Black Is The Color - SKYGGE featuring Pete Seeger
Black Is The Color - SKYGGE featuring Pete Seeger

What is it like to compose a song assisted by artificial intelligence? 

AI allows me to increase my scope of experimentation and increases my powers! As I build my songs, from composition to arrangements to production, I call on these prototypes to push me around. Like any creator, I try to achieve a creative state that could be compared to hypnosis, a controlled letting go. Despite these new powers, it is not any easier. I spend a lot of time sorting through the results, looking for beauty or poetry. A song can take me a month to complete. 


Can you tell us about your new project, Interface Poetry

I started writing my new album in March 2020, just after a concert in Tokyo organised by the Institut français, during which I gleaned sounds from the street and listened to a lot of trendy J-pop! I fed the algorithms with these sounds and they adapted them to my music. Lockdown forced me to work alone, with my shadow, and explore a feeling that we all perhaps shared a little: a melancholy in that period when we were all stuck at home, in the middle of a deserted city, which was off-limits to us. As the album progressed, the idea of a deserted city was born, one where Andersen's Shadow wanders around and tells of his ennui. 


Is there a difference between using AI during the composition and production process and using it live on stage? 

I have been working with the visual artists' collective OYE Label to create this city in 3D. AI exists in the relationship between sound and image. I am so happy to be able to travel again and share this Ballad of the Shadow on stage. In the concert I also show my creative process with AI on the famous song Daisy, sung for the first time by an IBM in 1961 (and used in 2001 Space Odyssey). After the concert and where possible, I offer a Q&A with the audience showing concrete examples.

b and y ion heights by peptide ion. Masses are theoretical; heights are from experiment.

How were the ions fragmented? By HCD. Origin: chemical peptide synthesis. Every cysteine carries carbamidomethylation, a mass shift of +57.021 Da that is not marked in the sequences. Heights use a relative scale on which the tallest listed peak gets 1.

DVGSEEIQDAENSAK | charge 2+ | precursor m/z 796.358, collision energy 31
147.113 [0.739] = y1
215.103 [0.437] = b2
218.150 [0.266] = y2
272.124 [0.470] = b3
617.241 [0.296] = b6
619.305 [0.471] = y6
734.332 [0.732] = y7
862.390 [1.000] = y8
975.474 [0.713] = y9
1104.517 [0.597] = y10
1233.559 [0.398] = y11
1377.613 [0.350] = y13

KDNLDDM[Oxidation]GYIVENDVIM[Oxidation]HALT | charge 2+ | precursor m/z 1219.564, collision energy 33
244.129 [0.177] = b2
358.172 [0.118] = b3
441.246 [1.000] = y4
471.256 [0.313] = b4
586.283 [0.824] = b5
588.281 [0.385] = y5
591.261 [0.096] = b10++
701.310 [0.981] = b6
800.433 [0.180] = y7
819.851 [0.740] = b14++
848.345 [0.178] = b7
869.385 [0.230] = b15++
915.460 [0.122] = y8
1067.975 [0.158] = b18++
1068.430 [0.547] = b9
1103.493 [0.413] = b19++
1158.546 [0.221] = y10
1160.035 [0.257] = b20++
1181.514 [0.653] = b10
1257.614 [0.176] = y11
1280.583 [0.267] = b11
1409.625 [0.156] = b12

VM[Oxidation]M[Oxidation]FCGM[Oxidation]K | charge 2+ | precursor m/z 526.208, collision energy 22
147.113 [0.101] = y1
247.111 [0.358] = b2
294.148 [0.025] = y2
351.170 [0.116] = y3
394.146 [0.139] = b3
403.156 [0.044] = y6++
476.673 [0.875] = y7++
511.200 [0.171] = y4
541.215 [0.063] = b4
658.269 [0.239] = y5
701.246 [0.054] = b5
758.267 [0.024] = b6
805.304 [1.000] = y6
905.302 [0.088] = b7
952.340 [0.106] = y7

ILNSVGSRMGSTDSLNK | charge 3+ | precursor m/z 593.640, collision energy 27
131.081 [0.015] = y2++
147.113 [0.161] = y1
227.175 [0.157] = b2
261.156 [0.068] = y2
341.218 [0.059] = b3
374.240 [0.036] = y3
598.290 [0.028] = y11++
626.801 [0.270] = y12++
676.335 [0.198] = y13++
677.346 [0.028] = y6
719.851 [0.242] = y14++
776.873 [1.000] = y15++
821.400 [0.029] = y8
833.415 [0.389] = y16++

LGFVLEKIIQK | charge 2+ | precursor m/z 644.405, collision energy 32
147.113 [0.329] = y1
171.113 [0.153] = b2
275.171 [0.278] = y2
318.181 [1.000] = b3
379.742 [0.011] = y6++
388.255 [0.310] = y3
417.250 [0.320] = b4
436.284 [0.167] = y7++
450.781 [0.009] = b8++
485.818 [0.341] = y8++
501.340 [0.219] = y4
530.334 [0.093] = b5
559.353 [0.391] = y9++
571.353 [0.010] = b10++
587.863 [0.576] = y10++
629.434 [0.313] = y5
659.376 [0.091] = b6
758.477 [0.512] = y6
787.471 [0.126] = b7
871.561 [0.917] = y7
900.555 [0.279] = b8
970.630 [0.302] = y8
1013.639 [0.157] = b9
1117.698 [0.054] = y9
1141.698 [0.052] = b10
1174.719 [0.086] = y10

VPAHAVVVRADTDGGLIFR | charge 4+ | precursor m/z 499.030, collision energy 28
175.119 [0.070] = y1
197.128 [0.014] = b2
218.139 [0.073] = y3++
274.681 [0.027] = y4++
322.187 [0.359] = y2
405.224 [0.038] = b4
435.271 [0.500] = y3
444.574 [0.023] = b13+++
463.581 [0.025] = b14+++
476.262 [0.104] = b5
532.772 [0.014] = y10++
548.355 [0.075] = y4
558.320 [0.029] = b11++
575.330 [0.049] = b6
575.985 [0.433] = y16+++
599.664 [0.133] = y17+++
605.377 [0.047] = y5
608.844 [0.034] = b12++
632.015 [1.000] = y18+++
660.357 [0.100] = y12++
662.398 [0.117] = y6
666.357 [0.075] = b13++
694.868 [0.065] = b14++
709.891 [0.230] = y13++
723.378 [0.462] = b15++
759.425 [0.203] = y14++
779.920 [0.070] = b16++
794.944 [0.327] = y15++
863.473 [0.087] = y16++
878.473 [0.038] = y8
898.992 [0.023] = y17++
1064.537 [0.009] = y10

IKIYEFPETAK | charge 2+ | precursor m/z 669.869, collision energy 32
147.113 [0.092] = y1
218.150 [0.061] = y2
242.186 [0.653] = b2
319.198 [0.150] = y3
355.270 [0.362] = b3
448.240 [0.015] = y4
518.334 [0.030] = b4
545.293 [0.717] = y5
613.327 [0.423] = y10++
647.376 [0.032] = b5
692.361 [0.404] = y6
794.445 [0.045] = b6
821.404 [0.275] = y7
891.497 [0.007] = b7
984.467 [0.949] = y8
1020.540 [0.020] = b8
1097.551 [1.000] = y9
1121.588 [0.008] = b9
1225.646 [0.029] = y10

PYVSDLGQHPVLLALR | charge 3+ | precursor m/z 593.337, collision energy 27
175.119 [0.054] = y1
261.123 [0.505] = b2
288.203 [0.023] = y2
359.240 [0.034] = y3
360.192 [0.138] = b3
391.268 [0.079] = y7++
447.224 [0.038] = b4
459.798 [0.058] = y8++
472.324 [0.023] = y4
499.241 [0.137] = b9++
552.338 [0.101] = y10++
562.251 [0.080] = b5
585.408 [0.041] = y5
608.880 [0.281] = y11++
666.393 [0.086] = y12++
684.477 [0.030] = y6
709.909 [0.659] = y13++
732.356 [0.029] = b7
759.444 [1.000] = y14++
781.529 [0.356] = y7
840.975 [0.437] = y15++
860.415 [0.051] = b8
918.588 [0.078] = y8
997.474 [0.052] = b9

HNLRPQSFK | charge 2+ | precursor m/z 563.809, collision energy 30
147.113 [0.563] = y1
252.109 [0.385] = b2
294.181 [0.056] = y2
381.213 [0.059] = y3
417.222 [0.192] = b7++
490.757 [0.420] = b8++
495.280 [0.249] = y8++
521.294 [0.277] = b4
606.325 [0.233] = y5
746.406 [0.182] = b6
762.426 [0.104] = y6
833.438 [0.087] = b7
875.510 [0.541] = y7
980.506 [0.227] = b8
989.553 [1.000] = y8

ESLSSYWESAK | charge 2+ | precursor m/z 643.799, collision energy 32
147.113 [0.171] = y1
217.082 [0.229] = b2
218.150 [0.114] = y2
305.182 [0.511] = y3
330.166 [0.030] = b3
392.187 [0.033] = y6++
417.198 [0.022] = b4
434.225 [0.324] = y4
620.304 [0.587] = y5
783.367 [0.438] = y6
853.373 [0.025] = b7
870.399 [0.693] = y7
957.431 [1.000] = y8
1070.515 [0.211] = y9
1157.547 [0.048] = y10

The Institut français and the artist

Skygge's new project, Interface Poetry, is presented as part of Novembre Numérique 2021 and in La Collection 2022. La Collection offers turnkey proposals for the French cultural network abroad in the fields of performing arts, visual arts and architecture, town planning and landscape, easy to distribute and modular in format. 

Find out more about La Collection 


In 2021, Skygge also took part in the Webinar "Music and Innovation" organised by the Institut français. 


Invited by the Institut français of Tokyo in 2020 as part of Digital Choc, Skygge will also be the guest of other locations in the French cultural network abroad in 2022. 

L'institut français, LAB